Canadian singer-songwriter Lauren Isenburg – who goes by the stage name renforshort – is a 19-year-old force to be reckoned with. A guitar-heavy blend of pop, alternative and punk sits beneath her soft yet powerful voice that delivers every word she sings with conviction. Her raw, angsty lyrics depict a teenage girl living in a complicated world where sadness follows her like a shadow. While the odds may be stacked against her, and while she might get in her own way from time to time, she refuses to back down.
Since the beginning of her career, renforshort has presented a distinct point of view that’s central to her art.
Her songs radiate with intent and atmosphere as they explore what’s going on in her world. Even the album artwork for her debut project – teenage angst EP – helps tell a story; it shows renforshort in a messy, graffiti-tagged room that’s faded to look like an old record sleeve. It conjures an immediate feeling that perfectly sets the scene for the stories being told. However, before she started telling these stories, she spent her childhood building and flexing her musical muscles and loving every second of it.
“My parents put me in piano lessons when I was literally two years old, which is insane,” she said. “I always loved it, and I just kept picking up more and more instruments. And then I started singing. I did musical theater for a long time when I was a kid, and I really fell in love with performing and singing. I hated the acting part, but the singing part I loved. And just from there, I was like, ‘This is the only thing I want to do.’”
More so than just enrolling her in piano lessons and getting her started with musical theater, renforshort’s parents provided the soundtrack to her youth.
The array of rock music she grew up on was foundational in forming her specific taste and undoubtedly helped shape the artist she is today.
“When I was a kid, my parents would play me Jimi Hendrix, Stevie Wonder and Amy Winehouse. They were my first inspirations. I would watch concert tapes of Amy Winehouse, and it made me want to do that. And then, as I got older, I started discovering music on my own. The earliest people I discovered were Jake Bugg and Bon Iver. I listen to them when I’m really sad, and it brings me back to a time when I was younger. There are 100 percent elements of them in my music.”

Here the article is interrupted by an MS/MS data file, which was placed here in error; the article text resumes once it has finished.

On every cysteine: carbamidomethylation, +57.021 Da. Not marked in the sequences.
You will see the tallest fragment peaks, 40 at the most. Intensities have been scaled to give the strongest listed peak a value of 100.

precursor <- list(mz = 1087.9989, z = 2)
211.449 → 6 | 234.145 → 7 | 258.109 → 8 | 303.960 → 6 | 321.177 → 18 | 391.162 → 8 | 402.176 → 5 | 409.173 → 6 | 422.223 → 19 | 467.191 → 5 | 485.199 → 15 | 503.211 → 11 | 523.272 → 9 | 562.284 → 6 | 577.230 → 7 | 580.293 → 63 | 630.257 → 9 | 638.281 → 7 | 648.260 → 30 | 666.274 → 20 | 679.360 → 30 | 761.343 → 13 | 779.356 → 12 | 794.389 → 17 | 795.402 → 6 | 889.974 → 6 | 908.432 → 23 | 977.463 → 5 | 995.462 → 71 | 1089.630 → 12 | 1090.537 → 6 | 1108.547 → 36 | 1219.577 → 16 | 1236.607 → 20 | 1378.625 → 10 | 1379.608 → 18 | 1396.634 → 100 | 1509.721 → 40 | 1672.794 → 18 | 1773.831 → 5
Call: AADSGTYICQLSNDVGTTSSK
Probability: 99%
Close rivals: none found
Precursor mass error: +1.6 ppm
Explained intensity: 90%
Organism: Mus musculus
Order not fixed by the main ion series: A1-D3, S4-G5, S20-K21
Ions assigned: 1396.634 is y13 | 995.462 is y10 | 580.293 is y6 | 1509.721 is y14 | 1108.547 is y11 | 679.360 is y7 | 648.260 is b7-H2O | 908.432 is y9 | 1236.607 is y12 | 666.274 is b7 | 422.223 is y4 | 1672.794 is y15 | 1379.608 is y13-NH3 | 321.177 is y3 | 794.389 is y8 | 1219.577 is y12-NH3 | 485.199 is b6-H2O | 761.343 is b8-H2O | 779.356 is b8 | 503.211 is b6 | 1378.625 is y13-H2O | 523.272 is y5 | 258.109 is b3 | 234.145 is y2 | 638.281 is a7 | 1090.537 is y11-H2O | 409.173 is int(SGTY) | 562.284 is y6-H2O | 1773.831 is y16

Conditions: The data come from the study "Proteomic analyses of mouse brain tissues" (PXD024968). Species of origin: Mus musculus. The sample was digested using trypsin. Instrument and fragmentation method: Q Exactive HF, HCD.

One of renforshort’s biggest strengths as an artist is her constant willingness to say exactly how she feels without concession. “i drive me mad” – a standout track from her teenage angst EP – is a perfect example of this. On the track, renforshort describes a time when her battle with anxiety caused her to hyperventilate and have a panic attack. She describes losing sleep and feeling panicked during the song’s mellow start, which rages into a chorus where she exclaims, “I drive me mad!” over a thrashing instrumental. She’s highly vulnerable on the track and later notes that she finds writing songs and singing about emotional subjects easier than simply talking about them.
“I have trouble talking about it one-on-one with people, but it’s different to write it down, sing it, and put it out into the world. You’re not there face-to-face with someone while they’re listening to the song, you know what I mean? You don’t have to deal with that discomfort of being so open, but that openness is really helpful to people. If I have a platform of any size at all, why not use it to talk about the stuff that I have trouble talking about or don’t see a lot in mainstream media?”
Her vulnerability as an artist and songwriter is one of her most impressive qualities.
This openness has helped not only countless fans that relate to her lyrics and find comfort in their shared experiences, as it’s also helped renforshort herself. She’s always found writing to be her favorite part of the creative process and has learned to use it as a way to care for herself and improve her mental health.